Bank Fraudster Gets Two Years in Prison after a Secret Service Investigation

United States Attorney Zachary A. Cunha announced today that a Georgia man was sentenced to two years in federal prison for soliciting, transporting, and paying homeless people from the Providence area to cash hundreds of thousands of dollars in counterfeit business checks in four New England states.

Jalen Ronald Stanford, 28, of Riverdale, Georgia, and others made bogus checks totaling $2,000 or more. The checks were made out to homeless people who agreed to be transported to banks in Rhode Island, Massachusetts, Connecticut, and Maine in order to cash them. These workers were frequently paid around $100 for each cheque they successfully cashed. Several homeless people were arrested at banks across the region between October 2018 and February 2021 when they attempted to cash some of the phony cheques.

According to a US Secret Service investigation, about $677,687 in counterfeit checks were presented to banks in the four states, resulting in nearly $481,000 in losses to financial institutions.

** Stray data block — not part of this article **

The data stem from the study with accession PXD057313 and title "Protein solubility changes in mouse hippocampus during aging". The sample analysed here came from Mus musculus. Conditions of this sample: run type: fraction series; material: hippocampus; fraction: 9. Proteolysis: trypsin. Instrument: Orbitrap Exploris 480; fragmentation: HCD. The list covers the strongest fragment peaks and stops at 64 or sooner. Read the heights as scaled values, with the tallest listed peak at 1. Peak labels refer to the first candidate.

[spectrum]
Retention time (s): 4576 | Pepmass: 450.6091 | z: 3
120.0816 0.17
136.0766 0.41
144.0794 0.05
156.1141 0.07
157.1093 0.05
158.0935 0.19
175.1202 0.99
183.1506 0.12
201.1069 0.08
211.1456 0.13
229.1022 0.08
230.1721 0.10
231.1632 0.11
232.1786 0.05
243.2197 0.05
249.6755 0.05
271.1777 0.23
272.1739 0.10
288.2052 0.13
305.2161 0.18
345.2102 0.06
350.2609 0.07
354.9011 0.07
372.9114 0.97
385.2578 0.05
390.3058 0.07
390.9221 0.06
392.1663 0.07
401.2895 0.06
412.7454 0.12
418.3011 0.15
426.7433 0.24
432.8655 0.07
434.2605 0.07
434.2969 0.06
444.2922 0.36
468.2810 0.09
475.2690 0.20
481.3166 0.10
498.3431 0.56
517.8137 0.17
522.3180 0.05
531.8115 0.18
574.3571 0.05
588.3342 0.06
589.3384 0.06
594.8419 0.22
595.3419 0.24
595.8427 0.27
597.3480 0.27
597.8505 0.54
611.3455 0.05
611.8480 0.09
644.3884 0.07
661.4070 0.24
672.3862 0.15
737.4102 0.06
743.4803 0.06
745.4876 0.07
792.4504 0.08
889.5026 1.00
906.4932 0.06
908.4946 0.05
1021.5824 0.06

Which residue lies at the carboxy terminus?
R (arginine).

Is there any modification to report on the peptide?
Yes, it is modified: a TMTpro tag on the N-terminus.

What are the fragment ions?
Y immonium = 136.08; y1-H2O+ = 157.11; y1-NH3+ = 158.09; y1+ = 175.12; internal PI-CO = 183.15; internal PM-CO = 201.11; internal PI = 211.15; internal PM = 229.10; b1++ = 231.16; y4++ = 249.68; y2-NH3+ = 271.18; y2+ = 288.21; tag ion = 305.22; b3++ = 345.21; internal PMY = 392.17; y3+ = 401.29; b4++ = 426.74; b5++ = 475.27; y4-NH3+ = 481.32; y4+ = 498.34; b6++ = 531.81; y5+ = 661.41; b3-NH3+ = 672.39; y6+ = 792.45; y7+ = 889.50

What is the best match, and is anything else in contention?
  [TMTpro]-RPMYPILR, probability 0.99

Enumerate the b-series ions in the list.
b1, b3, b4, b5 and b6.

Stanford pleaded guilty to conspiracy to commit bank fraud on March 10, 2022. U.S. District Court Chief Judge John J. McConnell, Jr. sentenced him to 24 months in federal prison and three years of federal supervised release today. Stanford was ordered to pay $480,943.71 in reparation to banking institutions.

Assistant United States Attorney Lee H. Vilker prosecuted the case.

United States Attorney Cunha expresses his gratitude to the police departments of Providence and Medway, Massachusetts, for their help in the investigation of this case.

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